As passage of health reform nears, a historic chance to help fix Washington, too
It's shaping up to be a great weekend here in Washington.
I'm not just talking about the spectacular weather or another upset-filled NCAA basketball tournament. I'm talking about the prospect of a quasi-climactic vote in the House that would finally have the United States join the rest of the industrialized world in offering health insurance to all its citizens.
Sometimes, those of us who live here and participate in political life can get a bit cynical. We tend to focus on the process or the gamesmanship or the unsavory compromises. Which is why it is important at moments such as this to get your head out of the weeds, look at the Capitol dome in the distance and remember how lucky you are to have a front-row seat to one of the world's longest-running historical dramas.
What strikes me about the lead-up to this weekend's health-care vote in the House is how quiet things actually are.
If, as Republicans would have us believe, Americans are so up in arms about the prospect of "Obamacare," why aren't there angry hordes marching on the Mall or jamming the halls of the Rayburn Building?
If the plan really represents a wholesale government takeover of one-sixth of the economy, why are so many associations representing private doctors, hospitals and drugmakers either supporting the legislation or staying relatively neutral?
And if this Democratic version of health reform is such a threat to economic prosperity, why are stocks, bonds and the dollar all rising this week as odds of passage increase?
One of the silliest Republican talking points is that Democrats are "ramming health-care reform down the throats of the American people." In fact, we've been talking about it, on and off, for decades, ultimately winding up with a solution that is not only remarkably centrist but also not all that different from the compromise nearly reached between Ted Kennedy and the Nixon White House in the early 1970s.
Indeed, although you'd never know it from the overheated rhetoric, the remarkable thing about the final proposal is how little it would change things, at least initially, for most Americans. That's no accident -- in fact, it's by political design. This plan is more like a time-release tablet meant to reform the system slowly from the inside out rather than surgically from the outside in.
If all goes according to plan, Medicare and private insurers will begin changing the way doctors and hospitals are paid, from a system in which they are compensated on the basis of how many tests they order or procedures they perform to one that rewards doctors based on how healthy they keep their patients and how closely they adhere to proven medical practices.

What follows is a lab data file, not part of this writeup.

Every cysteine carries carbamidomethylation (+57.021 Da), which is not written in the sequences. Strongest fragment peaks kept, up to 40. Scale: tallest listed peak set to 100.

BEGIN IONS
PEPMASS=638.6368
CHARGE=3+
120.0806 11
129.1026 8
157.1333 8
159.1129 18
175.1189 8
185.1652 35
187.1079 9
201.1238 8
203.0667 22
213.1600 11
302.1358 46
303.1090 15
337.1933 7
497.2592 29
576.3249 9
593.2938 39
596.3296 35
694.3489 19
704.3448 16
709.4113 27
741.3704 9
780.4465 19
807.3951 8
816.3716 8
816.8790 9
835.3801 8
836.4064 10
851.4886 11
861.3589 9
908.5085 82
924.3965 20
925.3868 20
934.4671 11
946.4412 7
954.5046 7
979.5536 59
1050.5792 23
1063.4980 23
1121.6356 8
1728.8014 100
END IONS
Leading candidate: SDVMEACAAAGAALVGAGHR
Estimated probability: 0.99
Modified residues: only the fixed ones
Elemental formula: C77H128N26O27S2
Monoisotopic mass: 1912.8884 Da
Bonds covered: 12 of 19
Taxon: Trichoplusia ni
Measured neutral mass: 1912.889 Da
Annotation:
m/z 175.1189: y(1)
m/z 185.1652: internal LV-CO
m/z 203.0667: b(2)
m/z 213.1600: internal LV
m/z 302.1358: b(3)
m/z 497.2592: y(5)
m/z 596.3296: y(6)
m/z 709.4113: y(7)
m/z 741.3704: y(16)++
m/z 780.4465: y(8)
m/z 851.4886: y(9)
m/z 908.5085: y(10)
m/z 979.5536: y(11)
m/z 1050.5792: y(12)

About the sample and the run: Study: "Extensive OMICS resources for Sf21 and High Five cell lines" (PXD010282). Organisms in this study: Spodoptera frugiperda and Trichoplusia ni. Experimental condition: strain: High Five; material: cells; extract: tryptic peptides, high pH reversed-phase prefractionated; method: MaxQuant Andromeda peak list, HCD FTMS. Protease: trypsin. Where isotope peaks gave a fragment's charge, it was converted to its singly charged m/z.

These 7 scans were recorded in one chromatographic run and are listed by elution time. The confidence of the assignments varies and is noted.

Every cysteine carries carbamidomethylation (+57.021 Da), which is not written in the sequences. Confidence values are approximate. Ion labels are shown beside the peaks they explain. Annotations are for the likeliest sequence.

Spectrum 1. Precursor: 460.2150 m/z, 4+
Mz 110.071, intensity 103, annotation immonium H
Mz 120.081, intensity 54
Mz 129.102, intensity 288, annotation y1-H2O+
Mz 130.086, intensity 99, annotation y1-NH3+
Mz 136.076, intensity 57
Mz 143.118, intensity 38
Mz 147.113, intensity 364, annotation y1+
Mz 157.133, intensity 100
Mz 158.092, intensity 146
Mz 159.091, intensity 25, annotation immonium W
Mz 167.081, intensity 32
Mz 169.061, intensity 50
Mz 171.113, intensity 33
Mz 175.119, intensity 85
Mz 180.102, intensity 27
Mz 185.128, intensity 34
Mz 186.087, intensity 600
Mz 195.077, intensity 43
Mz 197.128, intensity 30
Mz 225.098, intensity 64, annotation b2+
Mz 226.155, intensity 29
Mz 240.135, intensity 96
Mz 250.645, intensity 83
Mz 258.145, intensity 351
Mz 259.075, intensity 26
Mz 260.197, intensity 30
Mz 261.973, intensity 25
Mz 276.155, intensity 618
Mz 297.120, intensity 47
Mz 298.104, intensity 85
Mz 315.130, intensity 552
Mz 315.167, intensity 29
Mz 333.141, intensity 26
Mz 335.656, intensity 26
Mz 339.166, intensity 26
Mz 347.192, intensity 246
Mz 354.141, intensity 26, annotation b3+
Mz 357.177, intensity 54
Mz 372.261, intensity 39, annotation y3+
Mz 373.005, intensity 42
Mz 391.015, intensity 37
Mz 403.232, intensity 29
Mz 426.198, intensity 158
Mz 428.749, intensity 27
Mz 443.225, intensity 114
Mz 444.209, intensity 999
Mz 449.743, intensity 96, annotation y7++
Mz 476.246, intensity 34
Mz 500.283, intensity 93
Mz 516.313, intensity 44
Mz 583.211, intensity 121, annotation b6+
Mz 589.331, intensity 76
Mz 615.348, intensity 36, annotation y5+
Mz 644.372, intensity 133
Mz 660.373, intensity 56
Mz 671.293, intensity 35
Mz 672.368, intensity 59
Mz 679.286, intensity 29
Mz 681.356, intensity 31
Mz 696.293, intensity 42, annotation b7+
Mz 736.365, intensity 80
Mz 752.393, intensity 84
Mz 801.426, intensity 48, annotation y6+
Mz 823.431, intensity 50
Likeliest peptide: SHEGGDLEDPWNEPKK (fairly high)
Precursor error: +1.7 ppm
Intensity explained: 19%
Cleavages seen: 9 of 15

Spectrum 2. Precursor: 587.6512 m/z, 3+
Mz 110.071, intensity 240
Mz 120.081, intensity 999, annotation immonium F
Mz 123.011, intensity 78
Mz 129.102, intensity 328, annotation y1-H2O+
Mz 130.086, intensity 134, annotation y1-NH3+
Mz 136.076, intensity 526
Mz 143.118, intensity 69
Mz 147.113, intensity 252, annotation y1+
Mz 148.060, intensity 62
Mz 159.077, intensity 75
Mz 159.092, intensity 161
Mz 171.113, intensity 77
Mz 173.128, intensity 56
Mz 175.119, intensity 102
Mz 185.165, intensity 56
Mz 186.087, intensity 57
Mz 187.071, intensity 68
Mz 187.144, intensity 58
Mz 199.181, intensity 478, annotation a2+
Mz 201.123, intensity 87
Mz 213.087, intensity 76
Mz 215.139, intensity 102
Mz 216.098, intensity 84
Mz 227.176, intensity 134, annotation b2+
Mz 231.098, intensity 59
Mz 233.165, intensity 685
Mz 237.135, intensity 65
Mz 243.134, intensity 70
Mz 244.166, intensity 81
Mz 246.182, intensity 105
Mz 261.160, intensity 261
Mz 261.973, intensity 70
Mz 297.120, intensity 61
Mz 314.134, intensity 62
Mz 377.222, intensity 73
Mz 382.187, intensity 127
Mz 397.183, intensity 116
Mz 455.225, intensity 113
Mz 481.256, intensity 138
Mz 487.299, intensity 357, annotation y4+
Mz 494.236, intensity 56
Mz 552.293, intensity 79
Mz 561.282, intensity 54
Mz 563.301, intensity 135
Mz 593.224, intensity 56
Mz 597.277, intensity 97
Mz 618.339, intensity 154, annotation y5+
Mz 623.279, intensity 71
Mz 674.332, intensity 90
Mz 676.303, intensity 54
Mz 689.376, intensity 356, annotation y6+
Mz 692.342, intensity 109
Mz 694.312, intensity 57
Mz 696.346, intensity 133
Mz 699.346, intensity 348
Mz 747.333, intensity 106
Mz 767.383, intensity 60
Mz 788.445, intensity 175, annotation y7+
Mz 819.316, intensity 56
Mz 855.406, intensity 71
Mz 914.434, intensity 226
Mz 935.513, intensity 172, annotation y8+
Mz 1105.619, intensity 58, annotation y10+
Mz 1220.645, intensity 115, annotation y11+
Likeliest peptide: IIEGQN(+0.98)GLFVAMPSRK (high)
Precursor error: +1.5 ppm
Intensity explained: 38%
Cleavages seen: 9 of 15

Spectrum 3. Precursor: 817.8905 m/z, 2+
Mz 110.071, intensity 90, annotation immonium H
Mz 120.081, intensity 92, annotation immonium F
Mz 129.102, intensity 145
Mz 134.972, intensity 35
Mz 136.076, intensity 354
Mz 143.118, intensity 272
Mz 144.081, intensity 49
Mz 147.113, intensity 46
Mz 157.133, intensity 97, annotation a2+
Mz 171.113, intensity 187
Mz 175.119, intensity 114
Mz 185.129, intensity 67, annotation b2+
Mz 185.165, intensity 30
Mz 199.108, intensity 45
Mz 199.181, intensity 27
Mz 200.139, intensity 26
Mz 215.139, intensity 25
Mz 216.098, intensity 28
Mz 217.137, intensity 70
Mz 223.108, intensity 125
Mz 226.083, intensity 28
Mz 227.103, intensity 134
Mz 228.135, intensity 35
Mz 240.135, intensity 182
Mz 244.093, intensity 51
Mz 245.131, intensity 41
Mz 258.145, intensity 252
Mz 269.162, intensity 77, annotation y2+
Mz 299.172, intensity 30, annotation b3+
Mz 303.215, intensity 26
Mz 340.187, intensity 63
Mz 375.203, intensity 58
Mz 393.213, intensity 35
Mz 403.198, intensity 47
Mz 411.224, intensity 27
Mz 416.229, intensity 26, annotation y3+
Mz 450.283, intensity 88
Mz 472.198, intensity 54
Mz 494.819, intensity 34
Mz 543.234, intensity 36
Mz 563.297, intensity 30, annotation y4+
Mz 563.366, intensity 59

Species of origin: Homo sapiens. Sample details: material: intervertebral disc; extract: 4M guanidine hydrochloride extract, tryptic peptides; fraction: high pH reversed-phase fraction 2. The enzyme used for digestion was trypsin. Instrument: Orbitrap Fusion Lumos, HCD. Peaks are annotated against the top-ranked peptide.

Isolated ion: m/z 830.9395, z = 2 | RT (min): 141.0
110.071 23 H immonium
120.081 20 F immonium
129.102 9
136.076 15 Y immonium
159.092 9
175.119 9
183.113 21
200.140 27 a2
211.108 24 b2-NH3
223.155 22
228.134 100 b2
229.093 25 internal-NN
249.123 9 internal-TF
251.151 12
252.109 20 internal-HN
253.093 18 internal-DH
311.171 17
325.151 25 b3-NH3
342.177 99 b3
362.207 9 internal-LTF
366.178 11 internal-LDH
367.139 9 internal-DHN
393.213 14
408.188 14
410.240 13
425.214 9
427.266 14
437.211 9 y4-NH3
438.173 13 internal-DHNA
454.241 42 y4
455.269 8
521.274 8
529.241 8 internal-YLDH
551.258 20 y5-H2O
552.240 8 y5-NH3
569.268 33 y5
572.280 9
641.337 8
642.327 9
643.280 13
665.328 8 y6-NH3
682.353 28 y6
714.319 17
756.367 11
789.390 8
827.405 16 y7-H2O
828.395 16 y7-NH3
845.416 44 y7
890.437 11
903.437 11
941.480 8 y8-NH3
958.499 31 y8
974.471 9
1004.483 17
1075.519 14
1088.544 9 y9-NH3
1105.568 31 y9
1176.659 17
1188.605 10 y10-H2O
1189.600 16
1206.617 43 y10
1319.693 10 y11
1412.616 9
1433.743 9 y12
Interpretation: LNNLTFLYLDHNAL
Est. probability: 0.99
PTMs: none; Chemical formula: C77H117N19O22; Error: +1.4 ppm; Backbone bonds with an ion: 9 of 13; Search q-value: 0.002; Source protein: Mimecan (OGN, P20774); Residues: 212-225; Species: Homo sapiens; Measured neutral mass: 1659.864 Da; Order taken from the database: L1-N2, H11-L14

Over time, those government-sponsored exchanges will be so effective at generating competition and offering good deals on a range of insurance plans that big companies that now run their own programs will want to drop theirs and simply give employees a voucher to buy insurance on the exchanges.
And over time, the cap on tax-free health benefits will force insurers to better manage the cost of care, or charge patients higher co-payments and deductibles that will turn them into more price-conscious consumers.
Although Republicans are not wrong in declaring that "Obamacare" represents a significant change in the social compact, it falls well short of the European-style socialism they fear. In a uniquely American arrangement, health care would become both a personal right and a public responsibility, one shared jointly by workers, individuals and the government.
Over the past year, anyone following the health-care drama has been tempted, at various points, to question the judgment and the leadership of President Obama, his staff and the Democratic leaders in Congress. Should they succeed this weekend, however, there is no disputing that it will be a remarkable political achievement, the result of a combination of focus, determination, flexibility and patience not seen since the early Reagan years.
Most of all, enacting health-care reform would be a desperately needed victory for a political system teetering on the verge of breakdown. Years of polarization, partisanship and stalemate have led to a widespread and cynical belief that Washington is simply incapable of solving any major problem. Passing a health-care reform bill would restore not only a measure of trust and confidence in our political process but also, more significantly, trust and confidence in ourselves.